A Class Apart – Nawazuddin Siddiqui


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By – Aarti Kapur Singh

If there could be a human manifestation of the adage ‘silent waters run deep’, it would have to be Nawazuddin Siddiqui. But 2015 was the year of not the Khans or the Kapoors. It belonged to this unassuming farmer’s son from Burhana in Uttar Pradesh, who has been a watchman and a chemist to earn a living some time ago in this life. Nearing 42, the actor is now, in his own words, “getting used to the attention.”

Last year, he notched up an enviable body of work. Whether it was in Manjhi: The Mountain Man or the so-called commercial films such as Badlapur, Kick and Bajrangi Bhaijaan things did go in Nawaz’s favour. He admits, he is lucky and says, “Be it Sajid Nadiadwala for Kick, Kabir Khan for Bajrangi Bhaijaan or even Rahul Dholakia for Raees, they cast me because they are convinced that they only want Nawaz. A director will only come to me if he believes only I can play this role. I am okay with saying no to any film if I don’t like the role. Mujhe paise ya fame ka laalach nahin hai (I am not greedy for fame or money).”

Looking Back

Reminiscing about in his village, Nawazuddin says, “We had just one kachcha cinema hall with a tin roof, nadi paar (by the river). Only C-grade films used to play in that theatre. I grew up watching those films. Then, when I went to National School of Drama, I was introduced to world cinema. That was the leap my cinema studies helped me undertake. But actually, I never wanted to be an actor. It was just a sudden thing. I was content studying chemistry.”

The leap of faith and realisation that acting was his passion happened when he moved to Delhi, lured to the city by friends who were already there. Some of the friends were keen on theatre, and Siddiqui found himself watching 70 plays in six months. It was while studying at NSD that he played the role of Mikhail Borkin in a Hindi adaptation of Anton Chekov’s Ivanov. “It was then I realised that I could do intense roles,” he says. He participated in plays staged by the Sakshi Theatre Group, working with people such as Saurabh Shukla and Manoj Bajpayee, who went on to make a name for themselves in Mumbai.

Nawaz moved to Mumbai in 2000 in a batch that included actors Vijay Raaz and Rajpal Yadav. In 2004, which was one of the worst years of his struggle, he couldn’t pay any rent. He asked an NSD senior if he could stay with him. The senior allowed him to share his apartment in Goregaon if he was willing to cook meals for him.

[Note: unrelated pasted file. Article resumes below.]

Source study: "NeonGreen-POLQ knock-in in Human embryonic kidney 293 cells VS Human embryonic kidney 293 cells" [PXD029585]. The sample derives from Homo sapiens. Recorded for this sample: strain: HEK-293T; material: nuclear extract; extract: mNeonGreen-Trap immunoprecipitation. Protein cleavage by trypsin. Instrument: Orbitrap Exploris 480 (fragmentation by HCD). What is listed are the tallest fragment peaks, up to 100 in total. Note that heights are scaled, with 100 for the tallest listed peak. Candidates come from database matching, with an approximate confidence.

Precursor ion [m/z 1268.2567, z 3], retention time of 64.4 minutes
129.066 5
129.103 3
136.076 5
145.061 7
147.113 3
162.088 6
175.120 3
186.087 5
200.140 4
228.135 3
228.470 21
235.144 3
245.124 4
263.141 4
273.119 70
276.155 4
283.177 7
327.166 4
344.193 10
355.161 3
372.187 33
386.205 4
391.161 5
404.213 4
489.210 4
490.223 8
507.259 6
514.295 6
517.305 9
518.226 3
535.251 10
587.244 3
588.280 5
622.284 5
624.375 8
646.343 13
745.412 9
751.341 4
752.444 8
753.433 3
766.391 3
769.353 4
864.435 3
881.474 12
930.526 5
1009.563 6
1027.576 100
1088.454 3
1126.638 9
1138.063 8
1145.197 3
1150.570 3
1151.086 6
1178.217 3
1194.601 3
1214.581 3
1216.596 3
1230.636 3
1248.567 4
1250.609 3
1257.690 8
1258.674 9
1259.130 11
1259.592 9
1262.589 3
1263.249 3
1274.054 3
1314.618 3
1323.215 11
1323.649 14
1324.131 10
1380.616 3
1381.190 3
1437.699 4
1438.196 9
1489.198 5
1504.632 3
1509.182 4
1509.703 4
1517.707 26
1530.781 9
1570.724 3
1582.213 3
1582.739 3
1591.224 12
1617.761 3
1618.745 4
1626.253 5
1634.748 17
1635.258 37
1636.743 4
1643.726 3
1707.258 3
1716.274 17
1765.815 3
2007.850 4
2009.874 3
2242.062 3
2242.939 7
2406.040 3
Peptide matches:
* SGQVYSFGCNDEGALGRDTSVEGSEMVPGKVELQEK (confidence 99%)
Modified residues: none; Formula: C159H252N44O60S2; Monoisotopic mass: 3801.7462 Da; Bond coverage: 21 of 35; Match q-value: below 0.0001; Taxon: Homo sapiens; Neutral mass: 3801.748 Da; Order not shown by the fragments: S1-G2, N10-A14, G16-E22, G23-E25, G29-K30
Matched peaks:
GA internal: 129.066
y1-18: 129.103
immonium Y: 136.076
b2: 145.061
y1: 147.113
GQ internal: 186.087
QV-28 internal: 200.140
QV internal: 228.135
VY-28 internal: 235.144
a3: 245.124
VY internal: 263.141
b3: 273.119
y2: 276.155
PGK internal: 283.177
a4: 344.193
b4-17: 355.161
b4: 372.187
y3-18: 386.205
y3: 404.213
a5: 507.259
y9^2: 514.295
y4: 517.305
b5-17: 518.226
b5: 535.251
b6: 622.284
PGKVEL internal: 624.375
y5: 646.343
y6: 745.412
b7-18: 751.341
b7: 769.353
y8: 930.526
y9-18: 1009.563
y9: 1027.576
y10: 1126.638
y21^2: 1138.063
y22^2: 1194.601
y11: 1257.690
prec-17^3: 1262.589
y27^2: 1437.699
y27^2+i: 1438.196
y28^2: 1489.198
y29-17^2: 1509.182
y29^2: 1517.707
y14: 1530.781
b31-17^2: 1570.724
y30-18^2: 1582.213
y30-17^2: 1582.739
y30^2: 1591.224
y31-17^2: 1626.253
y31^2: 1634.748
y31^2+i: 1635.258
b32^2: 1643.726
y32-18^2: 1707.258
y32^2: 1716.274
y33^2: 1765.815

“TV was too glossy for someone as ugly as me. I was doing bit roles but I had that bug that I wanted to do more. That was when Anurag Kashyap happened to me. He signed me for Black Friday and I felt that this would be my take-off. Unfortunately, the film got banned. So meri life ke utaar chadhaav kam nahi hai. (My life has had many ups and downs)” reveals Nawaz.

Extremely critical of his work, Nawaz hates to see himself on screen. “I can only see my mistakes. Main khud ko screen pe jhel hi nahin pata (I can’t tolerate myself on screen), so I only see my film once before release and then never again, ” says Nawaz.

His work in Prashant Bhargava’s Patang (yet to be released in India) has won him critical acclaim. American critic Roger Ebert invited him to his film festival Ebertfest in Chicago last year. “That’s when I realised that I was being noticed,” he smiles.

Looking Forward

There was a time when Nawazuddin Siddiqui’s idea of looking for work was to queue up in front of production houses — too shy to ask for a role. “I used to stand silently in one corner and wait for the producers to notice me,” confesses Nawaz. Not now. His date diary, much to the chagrin of his wife, Anjali is choc-a-bloc.

Filmmakers who had earlier rejected him saying that he was not “hero material” are now making a beeline for him. “After Wasseypur, I have got at least 200 offers,” says Siddiqui, who is now acting in theatre director Barry John’s film on Phoolan Devi’s killer Sher Singh Rana.

Dibakar Banerjee has offered him the lead in his next film about the life of a struggling actor. “He wants to know more about my life in Budhana to incorporate all that into the film,” he says. Siddiqui also says that he’d like to work for Bengali films and is in talks with director Buddhadeb Dasgupta.

For now, Nawazuddin Siddiqui continues to follow his heart and that – his unique talent is what sets him apart from the crowd.

The Indian Telegraph Sydney Australia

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